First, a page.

In 2022, U.S. companies exported just shy of $350 billion in goods to the EU. In many instances, companies do not deliberately, intentionally, or knowingly add or utilize PFAS in finished products that are sent to the EU. However, PFAS may be used in manufacturing processes that inadvertently contaminate goods with PFAS. In addition, many U.S. companies rely on overseas companies for supply chain sourcing. Quite commonly, supply chain sources outside of the U.S. do not voluntarily provide chemical composition information for components or goods that they supply. Inquiring of those companies for such information, or certifications that the good contain no PFAS, can be extremely difficult. Getting overseas companies to provide such information often proves impossible and even when certifications are made, the devil may be in the details in terms of what is actually being certified. For example, certifying that goods contain “no hazardous substances” or “no hazardous PFAS” sound reassuring, but by what measure of “hazardous” is the statement being made? Under what country’s regulations? Using which scientific definition? The result of all of these complexities may be that many U.S. based companies need to test their products themselves, which not only increases time to market issues and financial costs associated with production, but also risks to the companies doing business in the U.S. that they may open themselves up to environmental pollution or personal injury lawsuits by conducting such testing. In addition, alternatives may not be as cost effective as PFAS, which impacts businesses and has the potential trickle-down impact of passing some of the costs on to consumers.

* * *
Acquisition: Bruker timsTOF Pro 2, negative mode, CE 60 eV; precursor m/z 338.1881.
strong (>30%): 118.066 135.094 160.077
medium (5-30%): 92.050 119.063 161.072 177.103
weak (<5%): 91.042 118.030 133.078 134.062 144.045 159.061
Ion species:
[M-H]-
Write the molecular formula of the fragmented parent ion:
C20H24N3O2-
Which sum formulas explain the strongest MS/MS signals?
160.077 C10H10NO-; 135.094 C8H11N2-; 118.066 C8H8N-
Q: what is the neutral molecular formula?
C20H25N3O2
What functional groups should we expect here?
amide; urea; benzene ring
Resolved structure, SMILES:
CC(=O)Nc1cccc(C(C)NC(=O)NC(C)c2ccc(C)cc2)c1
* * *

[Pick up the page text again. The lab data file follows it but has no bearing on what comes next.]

While debate continues in the U.S. as to the scientific validity of the “whole class” approach to regulating PFAS (of which there are over 12,000 types according to the EPA), the EU PFAS ban leapfrogs the U.S. debate stage and goes directly to proposing a regulation that would embrace such a “whole class” regulatory scheme. Without a doubt, chemical manufacturers, industrial and manufacturing companies, and some in the science community are expected to strenuously oppose such an approach to regulations for PFAS. The underlying arguments will follow ones advanced and debated already in the U.S. – i.e., not all chemicals act identically, nor have the vast majority of PFAS been shown to date to present health concerns. Proper scientific method does not permit sweeping attributions of testing on legacy PFAS like PFOA and PFOS to be extrapolated and applied to all PFAS. The EU’s response to this via their proposal is that the costs of remediating PFAS from the environment are significant enough that it warrants regulating PFAS as a class to avoid costly, decades-long, and potentially repetitive remediation work in the EU.